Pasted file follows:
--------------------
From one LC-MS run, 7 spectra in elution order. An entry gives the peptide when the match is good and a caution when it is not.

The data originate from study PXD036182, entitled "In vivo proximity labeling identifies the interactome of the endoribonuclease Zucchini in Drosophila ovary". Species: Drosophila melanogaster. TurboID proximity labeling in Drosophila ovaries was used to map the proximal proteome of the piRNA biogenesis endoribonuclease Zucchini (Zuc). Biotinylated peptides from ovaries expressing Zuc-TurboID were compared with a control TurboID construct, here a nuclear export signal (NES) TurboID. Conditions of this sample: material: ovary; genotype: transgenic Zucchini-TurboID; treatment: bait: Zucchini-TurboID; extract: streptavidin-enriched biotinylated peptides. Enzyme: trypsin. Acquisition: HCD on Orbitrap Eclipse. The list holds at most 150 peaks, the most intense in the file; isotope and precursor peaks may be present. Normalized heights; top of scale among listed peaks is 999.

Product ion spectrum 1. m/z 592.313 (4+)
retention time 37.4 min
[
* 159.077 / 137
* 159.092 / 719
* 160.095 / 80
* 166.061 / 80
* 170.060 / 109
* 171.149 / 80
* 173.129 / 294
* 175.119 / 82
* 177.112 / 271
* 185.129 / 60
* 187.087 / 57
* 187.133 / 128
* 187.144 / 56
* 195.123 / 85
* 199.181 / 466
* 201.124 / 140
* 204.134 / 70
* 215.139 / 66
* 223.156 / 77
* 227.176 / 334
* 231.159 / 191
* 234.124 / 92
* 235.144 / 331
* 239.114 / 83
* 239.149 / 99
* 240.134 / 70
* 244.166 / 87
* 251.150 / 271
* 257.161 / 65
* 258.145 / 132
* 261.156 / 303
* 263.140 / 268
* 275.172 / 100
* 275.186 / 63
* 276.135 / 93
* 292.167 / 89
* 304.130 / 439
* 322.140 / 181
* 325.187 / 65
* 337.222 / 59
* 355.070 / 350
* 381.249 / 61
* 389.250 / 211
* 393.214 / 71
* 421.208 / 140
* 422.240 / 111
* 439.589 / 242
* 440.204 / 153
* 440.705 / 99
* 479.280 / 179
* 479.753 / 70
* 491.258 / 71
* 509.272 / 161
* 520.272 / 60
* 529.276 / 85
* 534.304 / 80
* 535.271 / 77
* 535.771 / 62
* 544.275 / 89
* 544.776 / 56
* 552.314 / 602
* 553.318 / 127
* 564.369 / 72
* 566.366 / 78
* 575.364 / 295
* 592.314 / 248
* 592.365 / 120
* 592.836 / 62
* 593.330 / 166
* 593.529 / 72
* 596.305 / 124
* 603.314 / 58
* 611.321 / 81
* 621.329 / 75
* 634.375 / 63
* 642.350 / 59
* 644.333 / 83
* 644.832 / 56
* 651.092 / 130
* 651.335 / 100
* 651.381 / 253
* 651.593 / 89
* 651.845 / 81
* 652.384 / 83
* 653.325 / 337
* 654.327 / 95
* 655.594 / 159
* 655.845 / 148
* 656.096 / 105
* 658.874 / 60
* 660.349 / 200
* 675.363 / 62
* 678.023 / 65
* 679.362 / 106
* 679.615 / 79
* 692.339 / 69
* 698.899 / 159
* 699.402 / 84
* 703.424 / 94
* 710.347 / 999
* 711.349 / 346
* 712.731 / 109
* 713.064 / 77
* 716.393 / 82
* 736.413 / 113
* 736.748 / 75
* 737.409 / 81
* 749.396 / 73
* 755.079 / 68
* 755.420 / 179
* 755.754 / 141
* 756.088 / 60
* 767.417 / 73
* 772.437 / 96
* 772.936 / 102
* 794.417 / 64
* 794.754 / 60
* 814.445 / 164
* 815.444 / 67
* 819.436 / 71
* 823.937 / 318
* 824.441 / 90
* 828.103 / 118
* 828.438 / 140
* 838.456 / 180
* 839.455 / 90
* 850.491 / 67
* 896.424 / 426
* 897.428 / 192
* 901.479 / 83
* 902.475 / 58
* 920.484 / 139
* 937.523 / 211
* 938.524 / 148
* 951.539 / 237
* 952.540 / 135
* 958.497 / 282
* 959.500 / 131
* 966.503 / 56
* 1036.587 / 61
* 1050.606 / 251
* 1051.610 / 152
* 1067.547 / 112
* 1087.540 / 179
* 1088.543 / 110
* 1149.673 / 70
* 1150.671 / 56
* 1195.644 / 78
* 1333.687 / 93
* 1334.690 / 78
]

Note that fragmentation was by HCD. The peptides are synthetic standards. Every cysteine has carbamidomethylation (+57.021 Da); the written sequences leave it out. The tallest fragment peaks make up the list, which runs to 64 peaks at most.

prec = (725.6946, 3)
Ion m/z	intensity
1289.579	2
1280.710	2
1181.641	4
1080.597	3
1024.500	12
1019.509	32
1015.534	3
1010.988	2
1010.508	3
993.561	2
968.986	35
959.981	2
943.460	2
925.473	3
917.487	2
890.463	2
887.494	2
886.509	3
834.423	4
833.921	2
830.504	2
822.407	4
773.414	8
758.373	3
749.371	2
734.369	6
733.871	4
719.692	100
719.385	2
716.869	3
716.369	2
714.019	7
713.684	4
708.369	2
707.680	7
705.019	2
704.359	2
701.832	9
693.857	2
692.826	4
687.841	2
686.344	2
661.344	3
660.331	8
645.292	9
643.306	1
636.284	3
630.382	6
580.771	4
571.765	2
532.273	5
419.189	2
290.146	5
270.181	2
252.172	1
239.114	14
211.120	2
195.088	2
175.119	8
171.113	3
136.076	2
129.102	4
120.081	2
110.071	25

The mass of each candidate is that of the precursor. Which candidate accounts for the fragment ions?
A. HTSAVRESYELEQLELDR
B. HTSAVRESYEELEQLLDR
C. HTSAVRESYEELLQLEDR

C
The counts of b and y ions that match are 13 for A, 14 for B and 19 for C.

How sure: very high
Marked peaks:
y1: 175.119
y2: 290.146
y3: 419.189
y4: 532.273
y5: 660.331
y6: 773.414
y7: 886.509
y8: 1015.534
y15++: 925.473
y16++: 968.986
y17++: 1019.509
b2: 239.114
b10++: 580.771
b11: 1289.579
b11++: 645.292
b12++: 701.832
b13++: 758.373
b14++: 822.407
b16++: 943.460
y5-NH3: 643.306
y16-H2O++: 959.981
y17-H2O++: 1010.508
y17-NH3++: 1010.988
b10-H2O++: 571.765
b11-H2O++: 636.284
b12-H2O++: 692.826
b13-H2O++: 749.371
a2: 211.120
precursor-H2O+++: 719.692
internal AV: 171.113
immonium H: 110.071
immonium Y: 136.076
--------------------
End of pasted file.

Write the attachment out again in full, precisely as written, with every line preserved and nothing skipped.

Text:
From one LC-MS run, 7 spectra in elution order. An entry gives the peptide when the match is good and a caution when it is not.

The data originate from study PXD036182, entitled "In vivo proximity labeling identifies the interactome of the endoribonuclease Zucchini in Drosophila ovary". Species: Drosophila melanogaster. TurboID proximity labeling in Drosophila ovaries was used to map the proximal proteome of the piRNA biogenesis endoribonuclease Zucchini (Zuc). Biotinylated peptides from ovaries expressing Zuc-TurboID were compared with a control TurboID construct, here a nuclear export signal (NES) TurboID. Conditions of this sample: material: ovary; genotype: transgenic Zucchini-TurboID; treatment: bait: Zucchini-TurboID; extract: streptavidin-enriched biotinylated peptides. Enzyme: trypsin. Acquisition: HCD on Orbitrap Eclipse. The list holds at most 150 peaks, the most intense in the file; isotope and precursor peaks may be present. Normalized heights; top of scale among listed peaks is 999.

Product ion spectrum 1. m/z 592.313 (4+)
retention time 37.4 min
[
* 159.077 / 137
* 159.092 / 719
* 160.095 / 80
* 166.061 / 80
* 170.060 / 109
* 171.149 / 80
* 173.129 / 294
* 175.119 / 82
* 177.112 / 271
* 185.129 / 60
* 187.087 / 57
* 187.133 / 128
* 187.144 / 56
* 195.123 / 85
* 199.181 / 466
* 201.124 / 140
* 204.134 / 70
* 215.139 / 66
* 223.156 / 77
* 227.176 / 334
* 231.159 / 191
* 234.124 / 92
* 235.144 / 331
* 239.114 / 83
* 239.149 / 99
* 240.134 / 70
* 244.166 / 87
* 251.150 / 271
* 257.161 / 65
* 258.145 / 132
* 261.156 / 303
* 263.140 / 268
* 275.172 / 100
* 275.186 / 63
* 276.135 / 93
* 292.167 / 89
* 304.130 / 439
* 322.140 / 181
* 325.187 / 65
* 337.222 / 59
* 355.070 / 350
* 381.249 / 61
* 389.250 / 211
* 393.214 / 71
* 421.208 / 140
* 422.240 / 111
* 439.589 / 242
* 440.204 / 153
* 440.705 / 99
* 479.280 / 179
* 479.753 / 70
* 491.258 / 71
* 509.272 / 161
* 520.272 / 60
* 529.276 / 85
* 534.304 / 80
* 535.271 / 77
* 535.771 / 62
* 544.275 / 89
* 544.776 / 56
* 552.314 / 602
* 553.318 / 127
* 564.369 / 72
* 566.366 / 78
* 575.364 / 295
* 592.314 / 248
* 592.365 / 120
* 592.836 / 62
* 593.330 / 166
* 593.529 / 72
* 596.305 / 124
* 603.314 / 58
* 611.321 / 81
* 621.329 / 75
* 634.375 / 63
* 642.350 / 59
* 644.333 / 83
* 644.832 / 56
* 651.092 / 130
* 651.335 / 100
* 651.381 / 253
* 651.593 / 89
* 651.845 / 81
* 652.384 / 83
* 653.325 / 337
* 654.327 / 95
* 655.594 / 159
* 655.845 / 148
* 656.096 / 105
* 658.874 / 60
* 660.349 / 200
* 675.363 / 62
* 678.023 / 65
* 679.362 / 106
* 679.615 / 79
* 692.339 / 69
* 698.899 / 159
* 699.402 / 84
* 703.424 / 94
* 710.347 / 999
* 711.349 / 346
* 712.731 / 109
* 713.064 / 77
* 716.393 / 82
* 736.413 / 113
* 736.748 / 75
* 737.409 / 81
* 749.396 / 73
* 755.079 / 68
* 755.420 / 179
* 755.754 / 141
* 756.088 / 60
* 767.417 / 73
* 772.437 / 96
* 772.936 / 102
* 794.417 / 64
* 794.754 / 60
* 814.445 / 164
* 815.444 / 67
* 819.436 / 71
* 823.937 / 318
* 824.441 / 90
* 828.103 / 118
* 828.438 / 140
* 838.456 / 180
* 839.455 / 90
* 850.491 / 67
* 896.424 / 426
* 897.428 / 192
* 901.479 / 83
* 902.475 / 58
* 920.484 / 139
* 937.523 / 211
* 938.524 / 148
* 951.539 / 237
* 952.540 / 135
* 958.497 / 282
* 959.500 / 131
* 966.503 / 56
* 1036.587 / 61
* 1050.606 / 251
* 1051.610 / 152
* 1067.547 / 112
* 1087.540 / 179
* 1088.543 / 110
* 1149.673 / 70
* 1150.671 / 56
* 1195.644 / 78
* 1333.687 / 93
* 1334.690 / 78
]

Note that fragmentation was by HCD. The peptides are synthetic standards. Every cysteine has carbamidomethylation (+57.021 Da); the written sequences leave it out. The tallest fragment peaks make up the list, which runs to 64 peaks at most.

prec = (725.6946, 3)
Ion m/z	intensity
1289.579	2
1280.710	2
1181.641	4
1080.597	3
1024.500	12
1019.509	32
1015.534	3
1010.988	2
1010.508	3
993.561	2
968.986	35
959.981	2
943.460	2
925.473	3
917.487	2
890.463	2
887.494	2
886.509	3
834.423	4
833.921	2
830.504	2
822.407	4
773.414	8
758.373	3
749.371	2
734.369	6
733.871	4
719.692	100
719.385	2
716.869	3
716.369	2
714.019	7
713.684	4
708.369	2
707.680	7
705.019	2
704.359	2
701.832	9
693.857	2
692.826	4
687.841	2
686.344	2
661.344	3
660.331	8
645.292	9
643.306	1
636.284	3
630.382	6
580.771	4
571.765	2
532.273	5
419.189	2
290.146	5
270.181	2
252.172	1
239.114	14
211.120	2
195.088	2
175.119	8
171.113	3
136.076	2
129.102	4
120.081	2
110.071	25

The mass of each candidate is that of the precursor. Which candidate accounts for the fragment ions?
A. HTSAVRESYELEQLELDR
B. HTSAVRESYEELEQLLDR
C. HTSAVRESYEELLQLEDR

C
The counts of b and y ions that match are 13 for A, 14 for B and 19 for C.

How sure: very high
Marked peaks:
y1: 175.119
y2: 290.146
y3: 419.189
y4: 532.273
y5: 660.331
y6: 773.414
y7: 886.509
y8: 1015.534
y15++: 925.473
y16++: 968.986
y17++: 1019.509
b2: 239.114
b10++: 580.771
b11: 1289.579
b11++: 645.292
b12++: 701.832
b13++: 758.373
b14++: 822.407
b16++: 943.460
y5-NH3: 643.306
y16-H2O++: 959.981
y17-H2O++: 1010.508
y17-NH3++: 1010.988
b10-H2O++: 571.765
b11-H2O++: 636.284
b12-H2O++: 692.826
b13-H2O++: 749.371
a2: 211.120
precursor-H2O+++: 719.692
internal AV: 171.113
immonium H: 110.071
immonium Y: 136.076